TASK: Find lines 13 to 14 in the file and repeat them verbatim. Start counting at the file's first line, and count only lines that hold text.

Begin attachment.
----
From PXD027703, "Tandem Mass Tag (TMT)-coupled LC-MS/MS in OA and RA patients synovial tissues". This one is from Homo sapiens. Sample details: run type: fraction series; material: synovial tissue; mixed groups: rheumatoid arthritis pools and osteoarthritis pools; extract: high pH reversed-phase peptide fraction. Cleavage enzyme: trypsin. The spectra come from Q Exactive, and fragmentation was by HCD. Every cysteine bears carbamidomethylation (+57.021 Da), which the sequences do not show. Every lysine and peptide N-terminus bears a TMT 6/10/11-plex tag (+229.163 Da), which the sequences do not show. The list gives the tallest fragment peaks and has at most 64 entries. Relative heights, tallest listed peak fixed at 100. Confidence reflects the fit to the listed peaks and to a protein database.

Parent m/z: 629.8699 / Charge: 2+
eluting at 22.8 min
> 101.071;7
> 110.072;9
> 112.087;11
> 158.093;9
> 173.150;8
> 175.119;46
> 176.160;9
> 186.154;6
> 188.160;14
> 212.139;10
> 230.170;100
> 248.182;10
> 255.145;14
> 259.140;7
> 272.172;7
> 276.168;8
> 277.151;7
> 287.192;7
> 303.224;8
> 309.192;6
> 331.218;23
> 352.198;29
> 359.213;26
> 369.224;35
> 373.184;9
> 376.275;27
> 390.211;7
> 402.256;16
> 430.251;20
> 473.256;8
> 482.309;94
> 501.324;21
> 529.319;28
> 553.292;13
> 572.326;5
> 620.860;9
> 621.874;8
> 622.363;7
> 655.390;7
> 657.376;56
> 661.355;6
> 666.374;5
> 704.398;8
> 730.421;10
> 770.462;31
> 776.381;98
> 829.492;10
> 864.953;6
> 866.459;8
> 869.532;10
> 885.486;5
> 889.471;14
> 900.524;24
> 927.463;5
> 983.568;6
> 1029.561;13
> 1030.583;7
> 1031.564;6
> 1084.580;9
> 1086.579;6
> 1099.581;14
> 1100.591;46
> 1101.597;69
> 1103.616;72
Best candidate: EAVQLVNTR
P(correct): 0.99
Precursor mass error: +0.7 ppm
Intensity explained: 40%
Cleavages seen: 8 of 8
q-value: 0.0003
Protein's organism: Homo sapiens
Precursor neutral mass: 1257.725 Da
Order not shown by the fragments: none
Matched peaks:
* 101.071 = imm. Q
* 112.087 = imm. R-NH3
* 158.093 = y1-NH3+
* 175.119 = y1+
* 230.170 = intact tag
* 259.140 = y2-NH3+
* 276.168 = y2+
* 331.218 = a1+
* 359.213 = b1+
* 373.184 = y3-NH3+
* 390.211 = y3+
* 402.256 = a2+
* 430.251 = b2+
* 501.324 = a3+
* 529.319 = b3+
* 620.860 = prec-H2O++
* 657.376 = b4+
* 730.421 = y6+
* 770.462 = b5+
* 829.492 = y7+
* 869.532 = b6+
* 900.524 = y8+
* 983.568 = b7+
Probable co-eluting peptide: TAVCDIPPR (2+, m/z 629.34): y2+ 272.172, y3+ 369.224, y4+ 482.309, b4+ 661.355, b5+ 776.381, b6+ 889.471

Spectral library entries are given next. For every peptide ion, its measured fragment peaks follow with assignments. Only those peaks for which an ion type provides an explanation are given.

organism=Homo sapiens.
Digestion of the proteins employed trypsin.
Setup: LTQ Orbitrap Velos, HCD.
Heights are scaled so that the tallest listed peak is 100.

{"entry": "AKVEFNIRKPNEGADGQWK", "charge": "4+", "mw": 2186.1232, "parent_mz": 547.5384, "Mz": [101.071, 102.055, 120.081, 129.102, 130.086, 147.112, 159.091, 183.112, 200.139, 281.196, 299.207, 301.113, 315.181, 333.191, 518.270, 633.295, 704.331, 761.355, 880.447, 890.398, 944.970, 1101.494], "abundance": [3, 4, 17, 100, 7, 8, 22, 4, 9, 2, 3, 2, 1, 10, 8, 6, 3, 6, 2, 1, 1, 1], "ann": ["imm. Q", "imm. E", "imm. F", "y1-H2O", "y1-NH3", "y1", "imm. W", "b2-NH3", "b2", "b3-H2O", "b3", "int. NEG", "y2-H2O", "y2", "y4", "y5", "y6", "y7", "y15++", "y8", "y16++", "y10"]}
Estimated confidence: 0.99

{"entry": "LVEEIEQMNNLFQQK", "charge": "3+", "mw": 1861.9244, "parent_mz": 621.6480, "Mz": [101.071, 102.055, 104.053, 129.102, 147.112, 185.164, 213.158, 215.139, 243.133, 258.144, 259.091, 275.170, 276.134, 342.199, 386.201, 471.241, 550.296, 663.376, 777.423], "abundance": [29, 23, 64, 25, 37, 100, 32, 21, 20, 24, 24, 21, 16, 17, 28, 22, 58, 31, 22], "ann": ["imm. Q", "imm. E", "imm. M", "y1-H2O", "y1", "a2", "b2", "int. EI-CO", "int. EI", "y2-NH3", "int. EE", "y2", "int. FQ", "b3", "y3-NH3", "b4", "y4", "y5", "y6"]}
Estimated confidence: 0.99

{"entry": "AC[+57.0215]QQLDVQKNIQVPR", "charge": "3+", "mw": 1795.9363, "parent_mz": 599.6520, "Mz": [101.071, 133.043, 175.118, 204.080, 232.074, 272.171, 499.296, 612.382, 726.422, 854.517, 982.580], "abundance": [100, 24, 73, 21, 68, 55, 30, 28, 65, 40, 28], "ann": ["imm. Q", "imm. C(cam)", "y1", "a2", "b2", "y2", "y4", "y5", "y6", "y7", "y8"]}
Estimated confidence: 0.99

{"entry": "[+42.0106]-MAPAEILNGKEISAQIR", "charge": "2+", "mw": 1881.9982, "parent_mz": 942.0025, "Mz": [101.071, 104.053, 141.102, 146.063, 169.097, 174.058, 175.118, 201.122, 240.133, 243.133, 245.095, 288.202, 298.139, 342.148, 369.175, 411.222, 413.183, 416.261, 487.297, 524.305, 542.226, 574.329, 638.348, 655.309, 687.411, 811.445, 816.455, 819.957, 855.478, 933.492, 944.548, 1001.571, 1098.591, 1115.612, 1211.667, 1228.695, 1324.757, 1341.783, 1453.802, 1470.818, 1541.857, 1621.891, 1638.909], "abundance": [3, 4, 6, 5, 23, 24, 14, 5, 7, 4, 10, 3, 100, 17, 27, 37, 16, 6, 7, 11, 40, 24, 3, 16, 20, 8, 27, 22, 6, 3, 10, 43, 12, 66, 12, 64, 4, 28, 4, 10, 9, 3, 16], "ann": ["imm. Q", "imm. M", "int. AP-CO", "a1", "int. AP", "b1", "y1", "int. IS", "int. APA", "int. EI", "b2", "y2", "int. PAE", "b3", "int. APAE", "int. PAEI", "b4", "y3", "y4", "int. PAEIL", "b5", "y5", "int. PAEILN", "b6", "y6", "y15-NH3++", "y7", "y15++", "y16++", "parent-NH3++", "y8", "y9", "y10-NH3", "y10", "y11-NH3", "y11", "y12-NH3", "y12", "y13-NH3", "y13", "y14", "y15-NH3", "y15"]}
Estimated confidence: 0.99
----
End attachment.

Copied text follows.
> 212.139;10
> 230.170;100